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Quarterly Results

Village Super Market, Inc. (VLGEA) reported earnings last week and delivered a great quarter in terms of revenue and EPS. VLGEA reported revenue of $458.29 million, representing 15.9% y/y growth and Q3 GAAP EPS of $0.77 per share. Furthermore, VLGEA saw same-store sales increase 13.6% over the same 13-week period as last year.

In addition to seeing same-store sales increase, gross profit as a percentage of sales also increased to 28.34% from 27.97% over the same 13-week period from this year as compared to last year. A portion of this increase was due to decreased promotional spending; VLGEA was not in need of any advertisements and saw exceptional growth. Furthermore, cash flow was strong and cash from operating activities was $59.40 million, up from $39.76 million in the same period last year.

Source: MyVillageSuperMarket.com

With restaurants having to shut down and people subject to stay-at-home orders, VLGEA has seen demand for its groceries jump significantly. Furthermore, I believe that once people begin to shift their behavioral habits away from takeout and towards cooking at home, there will be a long-term net benefit for grocery stores. Surely, there will be many individuals who quickly pivot back to take out and dining-in restaurants, but there will be a subset that will pick up cooking skills and realize the cost savings in cooking at home and will continue to frequent grocery stores at a more persistent rate than before the pandemic.

VLGEA fell with the rest of the market amid the height of the COVID-19 pandemic and has recovered a bit, but it is still trading below its trading range over the last few years despite its business being in better shape than ever and despite the fact that it is likely to benefit from future trends and investments. As you can see on the chart below, VLGEA has been steadily increasing the top line over the past few years while also growing cash flow from operations; I expect these trends to continue and accelerate a bit.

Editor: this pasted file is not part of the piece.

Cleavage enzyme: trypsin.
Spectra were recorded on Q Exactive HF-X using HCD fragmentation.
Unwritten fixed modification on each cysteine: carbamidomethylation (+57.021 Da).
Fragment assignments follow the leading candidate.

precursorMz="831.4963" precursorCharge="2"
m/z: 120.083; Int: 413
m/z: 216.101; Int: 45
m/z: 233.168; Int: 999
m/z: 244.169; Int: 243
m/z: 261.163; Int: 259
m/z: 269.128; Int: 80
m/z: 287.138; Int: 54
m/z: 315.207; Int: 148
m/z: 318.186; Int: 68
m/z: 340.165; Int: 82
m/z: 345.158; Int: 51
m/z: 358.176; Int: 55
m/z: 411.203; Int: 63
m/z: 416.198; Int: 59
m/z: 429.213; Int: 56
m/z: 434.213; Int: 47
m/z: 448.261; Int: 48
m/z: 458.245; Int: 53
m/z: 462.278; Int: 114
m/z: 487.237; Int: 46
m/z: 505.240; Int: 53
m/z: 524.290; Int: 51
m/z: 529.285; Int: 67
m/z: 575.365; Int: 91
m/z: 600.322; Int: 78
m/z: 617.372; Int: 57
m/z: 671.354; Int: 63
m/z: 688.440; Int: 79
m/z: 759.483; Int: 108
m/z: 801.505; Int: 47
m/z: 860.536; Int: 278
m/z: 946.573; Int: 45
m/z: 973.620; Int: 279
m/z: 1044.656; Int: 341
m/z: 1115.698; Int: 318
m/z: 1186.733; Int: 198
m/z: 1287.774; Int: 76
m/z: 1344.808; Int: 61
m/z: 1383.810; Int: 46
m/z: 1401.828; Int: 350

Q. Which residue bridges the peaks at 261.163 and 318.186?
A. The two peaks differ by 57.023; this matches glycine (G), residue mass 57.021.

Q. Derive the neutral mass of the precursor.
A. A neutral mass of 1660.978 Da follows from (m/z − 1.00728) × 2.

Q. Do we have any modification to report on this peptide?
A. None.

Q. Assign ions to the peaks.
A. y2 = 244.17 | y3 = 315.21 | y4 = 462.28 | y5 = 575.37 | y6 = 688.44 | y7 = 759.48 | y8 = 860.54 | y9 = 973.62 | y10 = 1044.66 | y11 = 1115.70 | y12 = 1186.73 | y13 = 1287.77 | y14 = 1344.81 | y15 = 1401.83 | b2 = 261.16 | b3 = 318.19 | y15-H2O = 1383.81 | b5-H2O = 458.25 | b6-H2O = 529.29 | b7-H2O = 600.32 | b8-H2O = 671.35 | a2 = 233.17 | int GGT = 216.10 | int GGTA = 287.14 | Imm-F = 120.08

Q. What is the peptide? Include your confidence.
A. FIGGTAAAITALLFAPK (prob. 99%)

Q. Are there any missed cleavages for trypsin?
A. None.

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Chart

Data by YCharts

Chart

Data by YCharts

Investing in Safety and for the Future

VLGEA’s management prudently invested to keep its employees and customers safe and pivot with future trends. A testament to VLGEA’s business strength is that VLGEA invested $5.5 million in this quarter in certain measures and future technology and still was able to increase its net income 97% y/y, adjusted for special items. You can see all of those investments and safety measures here, but I believe the most salient investments were:

  • Expanded partnerships with online grocery picking and delivery services to better support the customers’ increased demand for these services.
  • Introduced the Essentials Box Program – providing a safe and convenient way to stock up on in-demand produce or cleaning products, pre-packaged and available for delivery.
  • Expanded mobile scan to an additional 10 stores.
  • Expanded digital capabilities, including four rapidly deployed “pop-up” ShopRite from Home stores, contactless pickup and prescription drug pickup and delivery.